Sergio Molina, 16, is paralyzed and can communicate only by blinking.

He is one of two teens left in critical condition in June after riding in the back of Ethan Couch's Ford F-350 pickup, which he drunkenly drove into four pedestrians, killing them all.

Now, North Texas prosecutors are trying for a second time to imprison him — last week Couch, who is also 16, was sentenced to 10 years' probation.

The Fort Worth Star-Telegram reported Tuesday that Tarrant County District Attorney Joe Shannon has asked a juvenile judge to Ethan Couch behind bars on two cases of intoxication assault, which he says are still pending before the court. 

"During his recent trial, the 16-year-old admitted his guilt in four cases of intoxication manslaughter and two cases of intoxication assault," Shannon said in an email to the newspaper. "There has been no verdict formally entered in the two intoxication assault cases. Every case deserves a verdict."

According to testimony, one of them, District Judge Jean Boyd gave Couch 10 years' probation last week after a sentencing hearing in which Couch's attorneys argued his wealthy parents coddled him into a sense of irresponsibility — an affliction one witness called "affluenza" (a pun on the words affluence and influenza, which alludes to the effects of wealthiness on society). 

Prosecutors had asked for a maximum prison sentence of 20 years for Couch, who allegedly was driving at 70 mph when he hit the crowd.

Couch's blood-alcohol level was three times the legal limit and there were traces of Valium in his system when he lost control of his pickup, plowing into a group of people helping a woman whose car had stalled.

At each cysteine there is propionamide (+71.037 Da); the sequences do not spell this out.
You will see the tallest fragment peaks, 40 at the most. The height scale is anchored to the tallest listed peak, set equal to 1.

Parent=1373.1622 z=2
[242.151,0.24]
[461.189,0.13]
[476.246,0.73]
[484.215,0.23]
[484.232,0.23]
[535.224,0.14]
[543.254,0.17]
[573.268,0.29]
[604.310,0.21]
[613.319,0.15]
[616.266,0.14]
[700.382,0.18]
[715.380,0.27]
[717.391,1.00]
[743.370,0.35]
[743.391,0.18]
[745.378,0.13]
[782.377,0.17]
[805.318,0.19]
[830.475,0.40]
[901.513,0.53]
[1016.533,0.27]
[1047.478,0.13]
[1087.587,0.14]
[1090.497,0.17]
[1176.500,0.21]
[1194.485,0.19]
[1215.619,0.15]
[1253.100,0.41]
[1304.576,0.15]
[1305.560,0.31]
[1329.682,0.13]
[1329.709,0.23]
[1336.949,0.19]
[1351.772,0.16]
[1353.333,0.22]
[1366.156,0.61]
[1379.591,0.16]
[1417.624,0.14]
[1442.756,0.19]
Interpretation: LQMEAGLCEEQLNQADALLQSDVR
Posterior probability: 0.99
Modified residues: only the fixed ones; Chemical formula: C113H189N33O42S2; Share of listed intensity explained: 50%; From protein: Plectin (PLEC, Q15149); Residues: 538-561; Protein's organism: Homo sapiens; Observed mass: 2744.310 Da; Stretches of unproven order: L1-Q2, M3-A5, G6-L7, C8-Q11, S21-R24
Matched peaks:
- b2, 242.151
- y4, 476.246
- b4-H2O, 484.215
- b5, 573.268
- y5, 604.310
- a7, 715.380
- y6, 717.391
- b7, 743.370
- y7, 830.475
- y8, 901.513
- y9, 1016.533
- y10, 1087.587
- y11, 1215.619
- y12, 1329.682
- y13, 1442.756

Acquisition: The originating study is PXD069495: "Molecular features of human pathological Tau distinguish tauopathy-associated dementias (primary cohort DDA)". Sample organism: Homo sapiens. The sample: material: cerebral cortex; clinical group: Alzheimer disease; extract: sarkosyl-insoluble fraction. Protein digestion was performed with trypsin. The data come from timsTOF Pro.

Seven passengers were riding in Couch's truck. In addition to Molina, Solimon Mohmand suffered numerous broken bones and internal injuries.

According to the New York Daily News, the five families impacted by Couch’s drunken driving filed civil suits against the boy, his family and the family business — the parents of Sergio Molina are seeking $20 million.

Defense attorneys had requested a lengthy probationary term at a costly rehabilitation facility in California, promising that Couch's parents would foot the bill. During sentencing, Boyd said he might not get the kind of intensive therapy in a state-run program that he could receive at the California facility.

If Couch violates the terms of his probation, he could be sent to prison for 10 years.

Under Texas juvenile law, the maximum allowable sentence in Couch's intoxication assault case would be three years in a Texas Juvenile Justice Department facility; he would be released no later than his 19th birthday.

Based on reporting by The Associated Press.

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